Guest post by Kate Mattocks, University of East Anglia. This article is part of an ongoing blog series ‘Brexit Countdown’ by the Political Studies Association of Ireland (PSAI) and Political Studies Association (PSA).
The treaty that created the European Union, in 1992, also for the first time introduced a legal competence in cultural policy. A difficult word to define, ‘culture’ can refer to artistic and aesthetic products and practices, but also can be thought of more broadly as a whole way of life. The EU’s activities in the arts and cultural sector are mostly to do with funding, policy coordination, and the promotion of culture and the arts. The impacts of Brexit have been predicted to be largely negative for the sector.
Culture is a supporting competence, meaning that the EU’s powers are limited to activities such as encouraging and facilitating cooperation between Member States. What the EU does in this policy field therefore supplements, but doesn’t override, Member States’ policies and programmes. Domestic governance of the arts and culture varies considerably among the EU-28, but it is still a national (or even sub-national), rather than supranational, policy field.
The EU is involved in the cultural policy field for economic, social, and political reasons. Cultural and creative activity creates jobs and tourism, and this has been the most dominant frame for EU intervention. The arts and culture can also help increase social cohesion, while on the individual level, participation in cultural activities has been shown to have social, health, and wellbeing benefits. Politically, ‘[c]ulture promotes active citizenship, common values, inclusion and intercultural dialogue within Europe and across the globe’.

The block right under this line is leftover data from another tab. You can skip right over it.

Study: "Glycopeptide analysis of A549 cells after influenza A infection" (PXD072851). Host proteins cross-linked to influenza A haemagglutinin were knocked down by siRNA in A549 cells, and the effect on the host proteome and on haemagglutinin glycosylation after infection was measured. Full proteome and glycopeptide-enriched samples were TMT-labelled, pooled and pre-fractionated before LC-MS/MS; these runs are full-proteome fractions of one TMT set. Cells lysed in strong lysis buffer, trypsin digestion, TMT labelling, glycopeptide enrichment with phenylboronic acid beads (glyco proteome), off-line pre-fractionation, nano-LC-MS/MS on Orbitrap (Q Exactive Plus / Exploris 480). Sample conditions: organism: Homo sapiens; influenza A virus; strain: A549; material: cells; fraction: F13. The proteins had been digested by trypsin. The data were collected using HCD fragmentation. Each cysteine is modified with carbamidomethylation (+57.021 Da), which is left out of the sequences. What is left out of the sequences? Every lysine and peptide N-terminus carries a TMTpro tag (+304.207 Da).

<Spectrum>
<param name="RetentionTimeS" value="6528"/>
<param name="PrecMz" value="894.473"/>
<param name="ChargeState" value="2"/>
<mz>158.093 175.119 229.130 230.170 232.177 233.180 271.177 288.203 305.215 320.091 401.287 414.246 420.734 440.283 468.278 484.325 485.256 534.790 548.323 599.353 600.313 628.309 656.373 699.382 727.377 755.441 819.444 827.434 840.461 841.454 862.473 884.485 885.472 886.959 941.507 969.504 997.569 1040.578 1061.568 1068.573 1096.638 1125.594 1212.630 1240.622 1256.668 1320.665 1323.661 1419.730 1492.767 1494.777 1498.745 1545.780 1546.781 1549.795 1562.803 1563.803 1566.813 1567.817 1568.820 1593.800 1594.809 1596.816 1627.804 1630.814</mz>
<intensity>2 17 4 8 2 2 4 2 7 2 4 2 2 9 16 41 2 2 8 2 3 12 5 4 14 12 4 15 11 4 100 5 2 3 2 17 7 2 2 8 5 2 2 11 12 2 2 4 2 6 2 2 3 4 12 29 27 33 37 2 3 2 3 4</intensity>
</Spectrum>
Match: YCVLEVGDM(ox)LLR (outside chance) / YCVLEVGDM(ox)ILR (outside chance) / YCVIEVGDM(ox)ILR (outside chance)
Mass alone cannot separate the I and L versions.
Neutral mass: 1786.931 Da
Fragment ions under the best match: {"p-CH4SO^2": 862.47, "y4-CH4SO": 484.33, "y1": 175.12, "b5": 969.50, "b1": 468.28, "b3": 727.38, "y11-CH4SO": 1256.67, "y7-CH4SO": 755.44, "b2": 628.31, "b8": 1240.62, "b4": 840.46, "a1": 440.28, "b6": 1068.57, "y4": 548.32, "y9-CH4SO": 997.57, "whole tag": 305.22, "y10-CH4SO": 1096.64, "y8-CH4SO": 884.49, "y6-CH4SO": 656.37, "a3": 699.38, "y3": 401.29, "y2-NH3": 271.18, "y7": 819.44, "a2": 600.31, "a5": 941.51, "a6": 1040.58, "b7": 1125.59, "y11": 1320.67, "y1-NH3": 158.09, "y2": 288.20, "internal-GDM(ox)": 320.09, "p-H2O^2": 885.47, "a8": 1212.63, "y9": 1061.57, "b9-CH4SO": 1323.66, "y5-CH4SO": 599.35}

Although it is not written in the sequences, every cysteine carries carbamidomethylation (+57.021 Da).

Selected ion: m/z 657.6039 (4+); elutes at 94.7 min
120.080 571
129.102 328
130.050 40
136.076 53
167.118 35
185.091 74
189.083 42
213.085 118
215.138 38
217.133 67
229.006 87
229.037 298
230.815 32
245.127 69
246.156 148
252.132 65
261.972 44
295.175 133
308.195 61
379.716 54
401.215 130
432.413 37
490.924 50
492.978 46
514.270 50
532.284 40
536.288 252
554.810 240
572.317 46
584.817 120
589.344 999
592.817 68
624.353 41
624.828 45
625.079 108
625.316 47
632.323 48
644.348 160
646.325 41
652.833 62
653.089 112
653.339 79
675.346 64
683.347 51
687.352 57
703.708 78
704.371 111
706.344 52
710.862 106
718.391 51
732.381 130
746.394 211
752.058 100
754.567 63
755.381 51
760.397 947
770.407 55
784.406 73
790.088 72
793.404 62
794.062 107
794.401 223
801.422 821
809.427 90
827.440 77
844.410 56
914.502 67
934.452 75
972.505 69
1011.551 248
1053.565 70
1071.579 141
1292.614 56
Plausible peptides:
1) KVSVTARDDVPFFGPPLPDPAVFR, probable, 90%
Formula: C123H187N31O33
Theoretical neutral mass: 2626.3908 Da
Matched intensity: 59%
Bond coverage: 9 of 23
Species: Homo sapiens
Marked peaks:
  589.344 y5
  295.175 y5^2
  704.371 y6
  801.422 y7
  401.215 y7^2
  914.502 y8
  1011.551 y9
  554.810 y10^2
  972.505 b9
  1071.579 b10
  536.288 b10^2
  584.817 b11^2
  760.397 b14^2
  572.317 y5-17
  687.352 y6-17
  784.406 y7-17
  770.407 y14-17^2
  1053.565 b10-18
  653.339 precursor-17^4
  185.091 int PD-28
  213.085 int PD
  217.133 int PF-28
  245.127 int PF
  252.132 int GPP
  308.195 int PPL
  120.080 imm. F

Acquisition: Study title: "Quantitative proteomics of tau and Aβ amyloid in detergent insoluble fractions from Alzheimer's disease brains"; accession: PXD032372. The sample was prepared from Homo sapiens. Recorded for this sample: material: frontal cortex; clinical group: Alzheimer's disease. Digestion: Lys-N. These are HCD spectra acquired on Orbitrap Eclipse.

Like other policy areas, the full picture of Brexit’s impacts is still to be determined, due to uncertainty. Overall, the reaction from the sector has been largely, although not wholly, negative. Upsides to Brexit, according to a survey conducted by the Arts Council, include a potential increase in UK tourism due to the weaker pound; financial benefits regarding the exchange rate for individuals and/or organizations paid in Euros; and a potential increase in collaboration with countries outside of the EU.
However, by and large the sector has predicted disadvantages, with warnings such as ‘cultural jail’ and ‘black cloud’. One of the most tangible impacts of Brexit is a loss of funding – the EU’s Creative Europe programme funds performing and visual arts and media projects, worth €1.46 billion over seven years. Creative Europe is unique in that projects must be collaborations with partners from at least two other countries — cross-border cooperation is deeply embedded in the programme’s goals. In 2017 alone, UK organizations received £16.4 million. Importantly, this money has helped to make up for cuts that have come from local and national budgets over the past ten years. Other EU funding also supports arts and cultural projects. At the moment, if a deal is signed, the UK will be able to continue participating in Creative Europe until the end of the transition period. After that, there is no guarantee that that access to this funding would be replaced by the UK government.
Other potential impacts include the damaging of the UK’s reputation on an international scale, and the dangers that the loss of freedom of movement of people, goods, and services will bring to the sector, an issue taken up last year by the House of Lords. It is likely that Brexit will make cultural exchanges, cross-border collaboration, and touring more difficult.
Cooperation, exchange, and mutual learning are cornerstones of the EU’s approach to the arts and culture. In the EU’s own words, ‘an EU-wide approach can go further than tackling […] issues at national level’. Cultural exchange helps to promote understanding, which is particularly relevant now in times of multiple crises. Aside from the more obvious and tangible disadvantages of leaving the Union, the loss of these opportunities to collaborate will have detrimental consequences for UK artists and arts and cultural organizations, arguably at the time they are most needed.
Dr Kate Mattocks is a Lecturer in Politics at the University of East Anglia. She is interested in the politics of cultural policy-making, and in particular, policies relating to cultural identity and diversity.